18. THE METAMORPHOSIS by Franz Kafka. A classic work of expressionism. A metaphor for what happens to an individual when he lives a life he loathes, for extreme alienation and rebellion.
  19. ALL MY PUNY SORROWS by Miriam Toews. Shattering, nuanced and poignant examination of suicide in the family. How does one keep loving someone who wants to die? Reviewed this one for the National Post.
  20. LOVE IN A COLD CLIMATE by Nancy Mitford. Lovable characters in spite of their considerable flaws & that’s a testament to Mitford’s skill. Read for the sparkling wit & subversive class satire. Worth it, even after all these years.
  21. A MAP OF LOST MEMORIES by Kim Faye. DaVinci Code meets Indiana Jones, with a plucky female heroine. The language is much better than the contrived plot.
  22. SISTER AGE by M.F.K. Fisher. Splendid stories and meditations on aging and dying by one of the 20th century’s great writers.
  23. HISTORY OF LOVE by Nicole Krauss. Terribly clever. Ambitious. Alas, did not emotionally engage me.
  24. THE NIGHT INSIDE by Nancy Baker. I found myself hurriedly turning pages and reading later into the evening that I’d planned (good things), on top of that pleasure, the story was consistently enhanced by moral dilemmas. What is one to do with eternity? What is a ‘monster’? How does perspective alter morality? Well done.
  25. GOAT SONG: A SEASONAL LIFE, A SHORT HISTORY OF HERDING, AND THE ART OF MAKING CHEESE by Brad Kessler.  Who knew such a book about goats could be so inspiring, so profound? Beautiful prose, acute observation, philosophy that enlightens but never preaches, and animals… READ THIS BOOK! And don’t be put off by the section on the billy goat in rut.  They are disgusting creatures, but unavoidable. Snort. 

So there you have it.  Books 26-50 will be along shortly.  Happy reading.



  1. Vicki Weisfeld on January 12, 2015 at 7:20 pm

    How great that our choices have so diverged. It’s as if each of us is bringing different thoughts to our conversations! Our only shared book (SO FAR!!) is Life after Life, which I think has meaning for writers and readers at many levels. Glad you liked it, too!

    • Lauren B. Davis on January 12, 2015 at 8:07 pm

      Vicki — and I see you just read “City of Thieves.” LOVED that book. Talk about an author who understands both character and pacing. You know, Benioff’s the writer for GAME OF THRONES on the telly, as well as Kite Runner on film and a few others. His skills translate across media. And, as for “Life AFter Life”, I think the only flaw there is that it begins in the wrong place. Because the opening scene sets up Hitler’s assassination, the reader keeps waiting for that as to be the climax, which of course it’s not. But I thoroughly enjoyed it.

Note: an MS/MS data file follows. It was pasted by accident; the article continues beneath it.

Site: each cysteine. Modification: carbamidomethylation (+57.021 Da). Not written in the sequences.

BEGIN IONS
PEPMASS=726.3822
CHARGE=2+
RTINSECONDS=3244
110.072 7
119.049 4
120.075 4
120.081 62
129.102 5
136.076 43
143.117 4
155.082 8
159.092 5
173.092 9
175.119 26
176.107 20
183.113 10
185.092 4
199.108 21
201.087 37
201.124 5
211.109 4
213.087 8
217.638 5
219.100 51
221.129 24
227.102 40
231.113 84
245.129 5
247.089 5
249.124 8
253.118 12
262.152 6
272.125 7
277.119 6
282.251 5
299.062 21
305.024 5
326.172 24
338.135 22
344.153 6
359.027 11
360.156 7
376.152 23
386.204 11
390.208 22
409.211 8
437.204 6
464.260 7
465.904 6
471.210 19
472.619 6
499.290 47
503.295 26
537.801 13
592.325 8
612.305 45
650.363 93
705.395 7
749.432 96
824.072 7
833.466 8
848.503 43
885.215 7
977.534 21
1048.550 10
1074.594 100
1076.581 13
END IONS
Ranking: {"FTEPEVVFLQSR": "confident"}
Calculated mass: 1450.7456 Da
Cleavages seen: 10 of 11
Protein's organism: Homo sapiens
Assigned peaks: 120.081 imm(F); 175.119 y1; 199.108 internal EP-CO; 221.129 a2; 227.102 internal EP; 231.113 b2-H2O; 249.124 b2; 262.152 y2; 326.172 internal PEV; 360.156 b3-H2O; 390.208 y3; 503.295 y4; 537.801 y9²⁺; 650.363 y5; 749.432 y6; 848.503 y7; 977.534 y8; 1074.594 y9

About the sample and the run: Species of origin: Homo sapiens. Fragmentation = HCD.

2. Wendy Alden on February 24, 2015 at 5:01 pm

    Happy to see you found “My East End” by Gilda O’Neill. Found it to be fascinating reading the anecdotal as well as historical facts throughout the book. As my own heritage is London’s East End having been a child there until age 6. Many of the sociological influences of the lifestyle of the war years, gave me more understanding of my parents attitudes and beliefs which were a part of my childhood years. Sadly, both my parents are gone now and so I was unable to speak to them about any specifics of the anecdotes, although many mirrored their own lives in large families struggling before and after WW I and before WW II. I’m grateful for the chance to have this glimpse of a life I really don’ t recall. Nor was I able to hear the family stories from grandparents or aunts and uncles growing up as they were all back in England and I was far away in Vancouver, Canada. Always will feel a tender sense of loss of that family connection which was only maintained in the 50’s & 60’s by regular posted letters. However, another insight was that most of my relatives of my parents age were not able to attend school after about age 14, Grade 8 level. So even the correspondence must have lacked the literacy of the more educated.

    You listed Colm McCann’s book, #11, Let The Great World Spin and in your description it mirrored mine of his other book, The Dancer. I enjoyed the latter book for the same reasons you gave for this new novel. (Assuming it is a novel) I’ll definitely have to search for this one.

    As a short note: Were you aware of Colm being attacked in New York last year when going to the aid of another person? He was badly injured facially and I read about this in a Celtic local Canadian monthly publication. I’ve attempted to find out if he’s recovered well, through his website, but was unable on the last check. If you are able to call him, perhaps you would be able to see if he now is fully recovered. I certainly do hope so.

    As always, enjoy reading your blog essays and especially your list of books you read last year. Nearly double the number I read in 2014, but like you, am trying to read more this year! Am up to 12 books so far this year! My dad would be proud of me with that total, as he was a voracious reader.

    Hope the winter blasts of cold, snow and ice give way to Spring very soon in your eastern State. Here, I already have two miniature daffodils in bloom on my balcony! Strange our weather here in the Northwest of the coast.